Ponte Vecchio ⛪

The Ponte Vecchio is said to have existed since Roman times. The bridge was then only made of wood and after the flooding of the bridge in 1333, the Ponte Vecchio was rebuilt in stone in 1345. The bridge consists of three arches, of which the middle one is the largest at thirty meters in length. In the center of the bridge is a bust of Benvenuto Cellini, an Italian artist who started his career as a goldsmith on Ponte Vecchio. The bridge was not destroyed by the Germans in World War II, but a torrent in 1966 was less favorable to the bridge, causing a lot of gold capital to disappear in the Arno.

Accademia Gallery 🏛️

The Accademia Gallery is Florence’s most visited museum right after the Uffizi Gallery. The original statue of Michelangelo’s famous David actually has made the Accademia the most popular museum in Florence, thus making the statue the most admired work in all of Florence’s museums and top sights in all of Italy.

Milan Cathedral Duomo di Milano ⛪

Milan Cathedral is the cathedral church of Milan, Lombardy, Italy. Dedicated to the Nativity of St Mary, it is the seat of the Archbishop of Milan. The cathedral took nearly six centuries to complete: construction began in 1386, and the final details were completed in 1965. It is 515 ft (157 metres) long and 302 ft (92 m) wide. It can house up to 40.000 people. Duomo di Milano is one of the largest Catholic churches in the world.

Venice City of Canals 🚣

Venice, the capital of northern Italy’s Veneto region, is built on more than 100 small islands in a lagoon in the Adriatic Sea. It has no roads, just canals – including the Grand Canal thoroughfare – lined with Renaissance and Gothic palaces. The central square, Piazza San Marco, contains St. Mark’s Basilica, which is tiled with Byzantine mosaics, and the Campanile bell tower offering views of the city’s red roofs.

Coloured Houses of Burano 🚣

Burano is made up of a group of four small islands linked together by a series of bridges and held together even more solidly by their colorful painting trend. The eye-catching color scheme has been upheld for decades and was even beginning to fade until recent years when the practice was reinstated. Now, Burano’s houses pop with bright colors that almost look photoshopped as the homes are repainted every two years. 

Tower Of Pisa 🏛️

Leaning Tower of Pisa is the campanile, or freestanding bell tower, of the cathedral of the Italian city of Pisa, known worldwide for its nearly four-degree lean, the result of an unstable foundation. With 207 columns ranged around eight stories, it looks like a massive wedding cake knocked precariously askew by a clumsy giant guest. The construction began in August 1173 and continued for about 200 years due to the onset of a series of wars. Leaning Tower of Pisa and Cathedral was designed as a circular bell tower that would stand 185 feet high. 

Vatican City 🏛️

Vatican City, a city-state surrounded by Rome, Italy, is the headquarters of the Roman Catholic Church. It’s home to the Pope and a trove of iconic art and architecture. Its Vatican Museums house ancient Roman sculptures such as the famed “Laocoön and His Sons” as well as Renaissance frescoes in the Raphael Rooms and the Sistine Chapel, famous for Michelangelo’s ceiling. The Sistine Chapel is one of the most famous painted interior spaces in the world, and virtually all of this fame comes from the breathtaking painting of its ceiling from about 1508-1512.  The chapel was built in 1479 under the direction of Pope Sixtus IV, who gave it his name (“Sistine” derives from “Sixtus”).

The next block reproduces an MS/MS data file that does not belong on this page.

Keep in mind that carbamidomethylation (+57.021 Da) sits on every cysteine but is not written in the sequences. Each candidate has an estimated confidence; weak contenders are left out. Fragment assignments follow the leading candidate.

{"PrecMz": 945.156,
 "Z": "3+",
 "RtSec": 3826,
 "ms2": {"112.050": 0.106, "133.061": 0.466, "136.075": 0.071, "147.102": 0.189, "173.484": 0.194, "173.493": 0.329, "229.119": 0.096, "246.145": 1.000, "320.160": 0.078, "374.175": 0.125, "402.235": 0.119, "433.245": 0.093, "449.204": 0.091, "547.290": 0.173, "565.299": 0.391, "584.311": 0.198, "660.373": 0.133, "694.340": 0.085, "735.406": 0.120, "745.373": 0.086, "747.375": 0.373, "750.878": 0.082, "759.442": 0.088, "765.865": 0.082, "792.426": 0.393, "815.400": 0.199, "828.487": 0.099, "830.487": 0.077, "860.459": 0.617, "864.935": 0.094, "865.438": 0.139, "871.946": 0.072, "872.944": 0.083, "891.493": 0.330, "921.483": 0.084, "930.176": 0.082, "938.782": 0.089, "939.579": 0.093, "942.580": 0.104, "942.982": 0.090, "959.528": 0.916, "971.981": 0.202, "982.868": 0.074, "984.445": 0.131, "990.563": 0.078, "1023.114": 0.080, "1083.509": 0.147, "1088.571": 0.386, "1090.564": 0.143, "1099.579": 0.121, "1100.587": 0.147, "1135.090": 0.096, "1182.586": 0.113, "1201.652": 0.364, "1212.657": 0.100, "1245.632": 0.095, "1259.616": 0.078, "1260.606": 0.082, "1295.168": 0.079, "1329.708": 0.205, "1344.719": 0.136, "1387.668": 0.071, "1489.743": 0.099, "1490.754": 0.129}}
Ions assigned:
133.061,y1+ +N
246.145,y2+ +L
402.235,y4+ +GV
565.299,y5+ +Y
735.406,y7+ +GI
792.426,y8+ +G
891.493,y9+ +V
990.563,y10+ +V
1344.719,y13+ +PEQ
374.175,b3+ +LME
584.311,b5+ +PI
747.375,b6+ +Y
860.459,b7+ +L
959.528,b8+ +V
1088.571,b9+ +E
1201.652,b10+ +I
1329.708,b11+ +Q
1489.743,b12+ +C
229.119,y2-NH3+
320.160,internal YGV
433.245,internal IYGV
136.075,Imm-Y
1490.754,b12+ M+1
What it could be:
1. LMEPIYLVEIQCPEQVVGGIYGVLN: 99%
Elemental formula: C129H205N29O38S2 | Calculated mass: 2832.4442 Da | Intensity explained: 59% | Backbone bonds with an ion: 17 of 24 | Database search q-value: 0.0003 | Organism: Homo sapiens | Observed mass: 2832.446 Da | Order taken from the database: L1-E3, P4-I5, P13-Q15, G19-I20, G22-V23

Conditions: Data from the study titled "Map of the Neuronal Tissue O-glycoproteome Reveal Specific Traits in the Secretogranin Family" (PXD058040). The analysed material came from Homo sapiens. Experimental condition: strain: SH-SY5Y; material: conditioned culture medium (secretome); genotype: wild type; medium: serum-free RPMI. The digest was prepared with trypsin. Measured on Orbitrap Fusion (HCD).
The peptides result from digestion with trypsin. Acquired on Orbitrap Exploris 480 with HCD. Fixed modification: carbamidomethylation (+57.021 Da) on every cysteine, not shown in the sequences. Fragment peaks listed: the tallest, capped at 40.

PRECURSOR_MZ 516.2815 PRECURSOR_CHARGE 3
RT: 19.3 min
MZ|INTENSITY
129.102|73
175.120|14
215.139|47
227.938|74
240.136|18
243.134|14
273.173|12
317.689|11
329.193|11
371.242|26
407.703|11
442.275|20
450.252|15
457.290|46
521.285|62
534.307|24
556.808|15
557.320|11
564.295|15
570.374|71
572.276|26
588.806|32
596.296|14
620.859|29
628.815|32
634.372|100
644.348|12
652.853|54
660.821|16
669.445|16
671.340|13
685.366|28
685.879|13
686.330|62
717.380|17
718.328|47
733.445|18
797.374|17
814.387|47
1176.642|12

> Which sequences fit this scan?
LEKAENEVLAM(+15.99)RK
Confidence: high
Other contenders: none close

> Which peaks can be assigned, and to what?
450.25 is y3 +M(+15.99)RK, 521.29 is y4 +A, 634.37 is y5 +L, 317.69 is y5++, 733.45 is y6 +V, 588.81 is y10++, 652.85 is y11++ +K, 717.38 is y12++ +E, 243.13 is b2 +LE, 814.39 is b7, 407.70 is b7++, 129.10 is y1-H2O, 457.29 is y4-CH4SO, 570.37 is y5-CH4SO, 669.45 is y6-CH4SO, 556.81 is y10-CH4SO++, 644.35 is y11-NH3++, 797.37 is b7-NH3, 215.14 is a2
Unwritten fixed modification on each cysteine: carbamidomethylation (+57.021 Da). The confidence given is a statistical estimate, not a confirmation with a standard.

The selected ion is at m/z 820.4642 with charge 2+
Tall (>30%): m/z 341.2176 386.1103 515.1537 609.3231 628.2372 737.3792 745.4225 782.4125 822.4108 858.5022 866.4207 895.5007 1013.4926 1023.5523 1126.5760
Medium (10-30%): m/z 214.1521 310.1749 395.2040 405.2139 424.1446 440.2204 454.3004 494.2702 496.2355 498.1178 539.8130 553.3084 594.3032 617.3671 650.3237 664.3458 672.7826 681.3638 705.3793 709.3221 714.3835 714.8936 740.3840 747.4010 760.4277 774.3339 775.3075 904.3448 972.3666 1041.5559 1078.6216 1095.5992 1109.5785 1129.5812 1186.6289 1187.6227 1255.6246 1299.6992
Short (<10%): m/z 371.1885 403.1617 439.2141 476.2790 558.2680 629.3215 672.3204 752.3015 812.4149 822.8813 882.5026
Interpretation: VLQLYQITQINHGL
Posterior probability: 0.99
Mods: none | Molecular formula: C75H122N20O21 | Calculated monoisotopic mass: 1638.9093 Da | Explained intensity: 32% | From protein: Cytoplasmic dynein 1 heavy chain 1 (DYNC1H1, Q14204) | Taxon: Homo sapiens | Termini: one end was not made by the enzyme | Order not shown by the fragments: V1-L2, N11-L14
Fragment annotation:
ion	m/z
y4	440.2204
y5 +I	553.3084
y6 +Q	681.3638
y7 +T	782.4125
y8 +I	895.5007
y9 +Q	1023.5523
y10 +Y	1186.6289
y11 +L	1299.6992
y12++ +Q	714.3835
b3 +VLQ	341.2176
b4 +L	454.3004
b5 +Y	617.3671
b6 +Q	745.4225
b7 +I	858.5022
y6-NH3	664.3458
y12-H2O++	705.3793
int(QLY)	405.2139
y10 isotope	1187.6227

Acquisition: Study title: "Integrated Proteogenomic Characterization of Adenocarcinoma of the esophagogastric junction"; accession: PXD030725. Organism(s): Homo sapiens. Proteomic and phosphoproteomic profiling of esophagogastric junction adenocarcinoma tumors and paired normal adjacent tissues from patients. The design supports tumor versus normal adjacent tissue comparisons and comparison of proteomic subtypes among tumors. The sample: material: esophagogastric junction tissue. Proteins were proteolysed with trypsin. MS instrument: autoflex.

Trevi Fountain ⛲

Trevi Fountain is a fountain in the Trevi district in Rome, Italy, designed by Italian architect Nicola Salvi and completed by Giuseppe Pannini and several others. Standing 26.3 metres high and 49.15 metres wide, it is the largest Baroque fountain in the city and one of the most famous fountains in the world. It is tradition during your trip to Rome to throw a coin into the fountain – keep your eyes closed and throw the coin into the water over your left shoulder using your right hand. Every week, the municipality of Rome cleans the fountain and donates a large portion of the proceeds (1.4 million annually) to a charity that helps poor families.

Fontana della Barcaccia ⛲

The Fontana della Barcaccia is a Baroque-style fountain found at the foot of the Spanish Steps in Rome’s Piazza di Spagna. The sculptural fountain is made into the shape of a half-sunken ship with water overflowing its sides into a small basin. The source of the water comes from the Acqua Vergine, an aqueduct from 19 BCE. According to legend, as the River Tiber flooded in 1598, water carried a small boat into the Piazza di Spagna. When the water receded, a boat was deposited in the center of the square, and it was this event that inspired Bernini’s creation. 

Colosseum 🏟️

Colosseum, also called Flavian Amphitheatre, giant amphitheatre built in Rome under the Flavian emperors. Construction of the Colosseum was begun sometime between 70 and 72 CE during the reign of Vespasian. It is located just east of the Palatine Hill, on the grounds of what was Nero’s Golden House. The artificial lake that was the centrepiece of that palace complex was drained, and the Colosseum was sited there, a decision that was as much symbolic as it was practical. 

Last Supper ✝️

The Last Supper of Leonardo da Vinci is one of the most famous paintings in the world. This artwork was painted between 1494 and 1498 under the government of Ludovico il Moro and represents the last “dinner” between Jesus and his disciples. Leonardo’s Last Supper is located in its original place, on the wall of the dining room of the former Dominican convent of Santa Maria delle Grazie, exactly in the refectory of the convent and is one of the most celebrated and well known artworks in the world.